April 6, 2004 Homily by Fr. Robert Altier Tuesday of Holy Week

 

Reading (Isaiah 49:1-6) Gospel (St. John 13:21-33, 36-38)

 

When we hear the words from the prophet Isaiah in the first reading today about this suffering servant, he says, Though I thought I had toiled in vain, and for nothing, uselessly, spent my strength, that is the worldly way of looking at things. That is, when we look at what Our Lord did with His life, there are many people who would say from a worldly point of view, It was a waste. After all, He had so much talent and ability, and what did He do? He spent three years of public ministry and was put to death. Yet, at the same time, for one with faith, we look at it in an entirely different way; and that is exactly how it follows up. It says, My reward is with the Lord, and my recompense is with my God, and then goes on to talk about who this servant is to be, that he will be the light to the nations and bring Gods salvation to the ends of the earth.

 

It is only in the Crucifixion of Our Lord that we are able to understand this, but only one with faith is able to see because someone without faith looking at the Cross will think it utter foolishness, indeed, complete absurdity. But this is precisely what Saint Paul tells us that the early Christians were having to deal with. That is, as he points out, The Cross of Christ is a stumbling block to the Jews and it is an absurdity to the Greeks; but for those who believe, it is the power of God.

 

And so when we look at these words and apply them to Our Lord, we are then the ones who are able to recognize the power of God shining through the Cross of Christ. When we hear the words of Our Lord at the Last Supper, as He speaks of being betrayed, it is precisely in that betrayal that He says, Now is the Son of Man glorified, and God is glorified in Him. Again, this makes no sense. The apostles did not understand it. How is it possible that God is glorified when something that on the natural level is so evil is about to befall Our Lord? And yet, again, for us with faith looking back at it, we understand perfectly how this can happen.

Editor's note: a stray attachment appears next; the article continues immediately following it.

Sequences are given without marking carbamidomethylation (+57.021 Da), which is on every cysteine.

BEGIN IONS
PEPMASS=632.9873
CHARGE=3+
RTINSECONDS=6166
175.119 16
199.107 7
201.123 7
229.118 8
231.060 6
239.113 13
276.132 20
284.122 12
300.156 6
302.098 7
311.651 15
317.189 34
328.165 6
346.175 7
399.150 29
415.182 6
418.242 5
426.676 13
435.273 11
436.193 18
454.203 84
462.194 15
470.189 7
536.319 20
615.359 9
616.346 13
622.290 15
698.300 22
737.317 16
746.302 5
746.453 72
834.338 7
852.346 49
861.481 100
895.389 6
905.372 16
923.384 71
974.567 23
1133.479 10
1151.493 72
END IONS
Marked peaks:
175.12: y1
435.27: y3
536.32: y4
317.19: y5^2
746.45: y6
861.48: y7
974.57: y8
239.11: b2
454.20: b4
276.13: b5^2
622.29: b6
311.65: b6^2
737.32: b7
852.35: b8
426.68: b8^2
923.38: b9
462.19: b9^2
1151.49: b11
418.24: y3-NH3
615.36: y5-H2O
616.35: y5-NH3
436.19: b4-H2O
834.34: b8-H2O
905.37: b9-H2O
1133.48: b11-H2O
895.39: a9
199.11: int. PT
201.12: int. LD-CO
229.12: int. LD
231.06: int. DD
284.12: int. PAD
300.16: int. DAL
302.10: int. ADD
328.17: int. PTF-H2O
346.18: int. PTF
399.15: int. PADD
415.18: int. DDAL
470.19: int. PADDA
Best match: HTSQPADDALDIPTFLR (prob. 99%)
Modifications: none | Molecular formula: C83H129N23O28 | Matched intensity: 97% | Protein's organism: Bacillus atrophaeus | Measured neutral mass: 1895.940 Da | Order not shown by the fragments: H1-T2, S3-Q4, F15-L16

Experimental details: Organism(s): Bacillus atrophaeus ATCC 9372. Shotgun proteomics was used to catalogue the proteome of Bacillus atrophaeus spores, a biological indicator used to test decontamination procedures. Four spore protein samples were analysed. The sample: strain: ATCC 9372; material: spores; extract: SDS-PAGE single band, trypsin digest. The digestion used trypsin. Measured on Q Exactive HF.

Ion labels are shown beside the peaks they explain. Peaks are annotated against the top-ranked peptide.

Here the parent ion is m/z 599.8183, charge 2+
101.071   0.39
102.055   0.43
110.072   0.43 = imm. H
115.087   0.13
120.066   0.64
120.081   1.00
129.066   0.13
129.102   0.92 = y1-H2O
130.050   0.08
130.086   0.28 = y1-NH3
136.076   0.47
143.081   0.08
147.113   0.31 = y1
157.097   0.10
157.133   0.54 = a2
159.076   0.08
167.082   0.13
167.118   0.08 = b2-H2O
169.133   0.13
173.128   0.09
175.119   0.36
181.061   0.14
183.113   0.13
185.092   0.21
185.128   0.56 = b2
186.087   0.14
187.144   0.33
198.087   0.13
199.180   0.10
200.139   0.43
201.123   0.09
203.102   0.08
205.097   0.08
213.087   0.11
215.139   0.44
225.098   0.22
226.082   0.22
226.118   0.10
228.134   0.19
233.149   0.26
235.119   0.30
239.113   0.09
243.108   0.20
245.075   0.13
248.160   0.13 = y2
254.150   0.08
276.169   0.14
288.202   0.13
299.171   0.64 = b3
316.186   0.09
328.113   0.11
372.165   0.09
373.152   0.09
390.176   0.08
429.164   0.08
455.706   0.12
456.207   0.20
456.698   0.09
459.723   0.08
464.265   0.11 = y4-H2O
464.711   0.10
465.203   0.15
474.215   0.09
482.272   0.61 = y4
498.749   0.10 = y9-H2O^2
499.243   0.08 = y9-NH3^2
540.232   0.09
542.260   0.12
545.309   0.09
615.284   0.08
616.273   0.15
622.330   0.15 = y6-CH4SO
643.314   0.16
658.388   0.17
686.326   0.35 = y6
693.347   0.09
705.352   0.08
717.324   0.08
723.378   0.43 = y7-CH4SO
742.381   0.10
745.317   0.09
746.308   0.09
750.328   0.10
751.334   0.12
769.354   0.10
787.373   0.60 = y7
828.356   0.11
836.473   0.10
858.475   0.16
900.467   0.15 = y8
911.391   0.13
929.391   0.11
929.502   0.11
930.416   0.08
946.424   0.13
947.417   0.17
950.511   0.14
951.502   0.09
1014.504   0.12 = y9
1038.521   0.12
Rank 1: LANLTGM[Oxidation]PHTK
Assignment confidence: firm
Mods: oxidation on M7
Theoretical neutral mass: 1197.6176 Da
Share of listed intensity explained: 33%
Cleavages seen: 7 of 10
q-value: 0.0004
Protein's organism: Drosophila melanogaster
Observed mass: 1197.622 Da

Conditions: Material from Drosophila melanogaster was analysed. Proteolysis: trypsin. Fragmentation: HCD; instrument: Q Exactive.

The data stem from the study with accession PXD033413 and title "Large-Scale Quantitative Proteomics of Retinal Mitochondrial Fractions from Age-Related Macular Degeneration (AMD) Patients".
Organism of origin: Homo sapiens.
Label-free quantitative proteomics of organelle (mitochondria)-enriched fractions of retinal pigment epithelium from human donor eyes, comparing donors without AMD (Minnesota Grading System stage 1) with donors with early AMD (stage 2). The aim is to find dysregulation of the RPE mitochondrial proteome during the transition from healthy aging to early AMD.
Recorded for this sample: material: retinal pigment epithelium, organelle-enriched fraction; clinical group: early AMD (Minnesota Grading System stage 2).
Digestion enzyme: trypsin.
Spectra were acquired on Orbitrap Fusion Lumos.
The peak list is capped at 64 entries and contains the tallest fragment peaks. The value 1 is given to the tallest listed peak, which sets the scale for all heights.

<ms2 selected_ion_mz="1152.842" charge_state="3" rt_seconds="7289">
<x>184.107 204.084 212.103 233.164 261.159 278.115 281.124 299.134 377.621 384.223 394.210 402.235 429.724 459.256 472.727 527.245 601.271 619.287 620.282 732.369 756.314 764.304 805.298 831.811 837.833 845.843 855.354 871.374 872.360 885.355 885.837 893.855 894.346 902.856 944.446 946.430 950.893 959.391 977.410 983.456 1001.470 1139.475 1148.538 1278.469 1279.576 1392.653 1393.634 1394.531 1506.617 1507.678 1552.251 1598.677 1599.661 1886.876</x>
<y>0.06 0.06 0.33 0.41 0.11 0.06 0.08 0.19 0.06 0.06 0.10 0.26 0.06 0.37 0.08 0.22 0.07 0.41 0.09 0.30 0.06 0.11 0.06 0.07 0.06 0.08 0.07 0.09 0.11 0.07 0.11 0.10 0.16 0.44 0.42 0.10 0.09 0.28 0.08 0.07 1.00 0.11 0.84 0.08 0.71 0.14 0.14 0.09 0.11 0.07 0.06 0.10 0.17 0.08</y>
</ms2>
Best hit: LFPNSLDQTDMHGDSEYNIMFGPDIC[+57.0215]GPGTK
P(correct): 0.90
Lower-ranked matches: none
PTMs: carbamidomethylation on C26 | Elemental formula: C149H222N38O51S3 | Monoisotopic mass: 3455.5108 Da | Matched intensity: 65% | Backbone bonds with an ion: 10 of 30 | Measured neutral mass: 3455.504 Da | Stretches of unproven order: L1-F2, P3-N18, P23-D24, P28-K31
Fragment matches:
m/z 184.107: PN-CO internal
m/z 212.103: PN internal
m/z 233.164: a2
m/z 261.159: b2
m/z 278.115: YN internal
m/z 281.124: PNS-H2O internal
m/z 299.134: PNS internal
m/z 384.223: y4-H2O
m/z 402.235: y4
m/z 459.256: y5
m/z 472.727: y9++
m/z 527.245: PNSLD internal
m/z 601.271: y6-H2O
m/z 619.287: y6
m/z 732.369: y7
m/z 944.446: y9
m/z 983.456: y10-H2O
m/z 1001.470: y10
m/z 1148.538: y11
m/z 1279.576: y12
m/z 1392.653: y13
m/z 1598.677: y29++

This has to color, then, everything that happens in our own lives because oftentimes we spin our wheels, or so it seems. We do the duties of our state in life to the best of our ability, we try to be faithful to the Lord, we pray, we do the work that we think Our Lord is asking of us, and it seems to get us nowhere. In fact, in this world where evil is doubling over on itself faster and faster everyday, it does not matter what we do; it seems that we are going backwards. We are losing ground, and we will say, for instance, Its doing no good! Im going nowhere! This is foolish! Why should I be spending all this time in prayer? I could be doing something else. That is exactly the way the devil would want us to think.

 

So we need to keep remembering these words and the example of Our Lord: Though I thought I had toiled in vain, and for nothing, uselessly, spent My strength. That is exactly what it might look like on the outside, but we will only know when we are in heaven just how much our prayers have really saved us from and how much they have made a difference in the world. It is only when we are on the other side that we will be able to understand fully what it means to say that God is our reward. Our reward is in the Lord. As Mother Teresa would say to her sisters, God does not ask that you be successful; He only asks that you will be faithful. Very often what God will do is make sure that we do not have external success just to test our fidelity.

 

That is the challenge that is before us: to be able to see what looks like a waste, an absurdity, utter foolishness on the outside, but for one with faith, it is to recognize the glory of God, the power of God shining through human weakness so that with Our Lord it is when we are betrayed, when we are rejected, when it appears that we have toiled uselessly and for nothing spent our strength, it is precisely in that that God is glorified and we are glorified in Him.

 

* This text was transcribed from the audio recording of a homily by Father Robert Altier with minimal editing.